Prevention, Self-Care, and Safety : Older Adults : Fall Prevention
Easy Ways for Older Adults to Prevent Falls
Each year thousands of older men and women are disabled, sometimes permanently, by falls that result in broken bones. Yet small changes in homes and lifestyles can prevent such falls.
The changes associated with aging include a decrease in visual acuity, hearing, muscle strength, balance, coordination, and reflexes. These changes can make people more likely to fall.
Older people also are more likely to have disorders that may affect their balance, such as diabetes and conditions of the heart, blood vessels, nervous system, and thyroid. In addition, they often take medications that may cause dizziness or lightheadedness.
What to do
Taking these steps will reduce your chances of falling:
Talk with your doctor or pharmacist about the side effects of the drugs you take. Could they affect your coordination or balance?
Have your vision and hearing tested often. Wear a properly fitted hearing aid and eyeglasses if recommended by your doctor.
Limit how much alcohol you drink. Even a small amount can affect your balance and reflexes.
Don't get up too quickly after eating, lying down, or resting. A sudden decrease in blood pressure caused by standing too quickly may cause dizziness. This can be made worse by medications, particularly those used to regulate blood pressure and to treat benign prostatic hypertrophy.
If you get too hot, especially when taking any medications, you might get dizzy and faint. Drink adequate amounts of water and other liquids and limit exercise on hot days, according to your doctor's instructions. Try to stay in an air-conditioned place during the hottest part of the day.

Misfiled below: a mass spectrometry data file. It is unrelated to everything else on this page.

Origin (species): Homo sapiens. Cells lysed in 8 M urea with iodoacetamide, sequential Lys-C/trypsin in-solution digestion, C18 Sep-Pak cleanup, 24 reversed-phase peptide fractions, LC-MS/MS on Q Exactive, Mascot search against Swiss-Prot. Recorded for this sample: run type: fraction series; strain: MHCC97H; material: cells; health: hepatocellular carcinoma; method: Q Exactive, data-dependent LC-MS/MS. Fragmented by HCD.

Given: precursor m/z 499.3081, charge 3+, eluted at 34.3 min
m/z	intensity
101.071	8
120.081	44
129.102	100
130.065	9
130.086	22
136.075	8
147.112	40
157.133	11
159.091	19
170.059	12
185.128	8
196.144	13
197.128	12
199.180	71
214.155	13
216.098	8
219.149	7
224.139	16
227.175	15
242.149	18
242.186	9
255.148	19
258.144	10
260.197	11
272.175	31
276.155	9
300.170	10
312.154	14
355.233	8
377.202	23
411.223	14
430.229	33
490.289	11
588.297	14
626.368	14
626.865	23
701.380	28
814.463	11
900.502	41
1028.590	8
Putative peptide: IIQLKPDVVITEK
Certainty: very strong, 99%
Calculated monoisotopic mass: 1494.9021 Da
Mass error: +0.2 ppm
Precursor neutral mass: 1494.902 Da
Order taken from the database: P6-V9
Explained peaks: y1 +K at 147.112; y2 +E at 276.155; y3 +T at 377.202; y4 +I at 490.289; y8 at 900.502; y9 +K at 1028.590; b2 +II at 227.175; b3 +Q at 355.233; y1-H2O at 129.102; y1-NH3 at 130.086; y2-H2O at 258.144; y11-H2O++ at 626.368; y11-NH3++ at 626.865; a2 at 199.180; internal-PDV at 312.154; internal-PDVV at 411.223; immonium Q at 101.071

If your gait is unsteady, use a cane, walking stick, or walker to help stay balanced. This is especially important on uneven or unfamiliar ground. Use special care when walking outdoors on wet or icy sidewalks.
Wear rubber-soled, low-heeled shoes that fully support your feet. Don't wear smooth-soled slippers or socks on stairs or waxed floors.
Exercise regularly. Doing so can help you maintain your strength and muscle tone and keep your joints, tendons, and ligaments more flexible. Ask your doctor or a physical therapist to plan an exercise program suitable for you. Weight-bearing exercise can keep your bones stronger and help prevent fractures should a fall occur.
Always keep one hand on a handrail when using a stairway.
Make your home safe
Many older people fall because of unsafe surroundings at home. Use the following suggestions to safeguard against some likely household hazards:
Besides being clutter-free, stairways, hallways, and pathways should have good lighting and firmly attached carpet with rough texture or abrasive strips to ensure secure footing.
Stairways also should have tightly fastened handrails running the whole length of all stairs. You may want to double-up on handrails, adding railing to the opposite side of the stairs.
Bathrooms should have grab bars placed both in and out of tubs and showers and near toilets. Nonskid mats and abrasive strips or carpet should be installed on all surfaces that may get wet.
Bedrooms and living areas should have carpet or area rugs that are firmly attached to the floor, and electrical cords and telephone wires should be placed away from walking paths.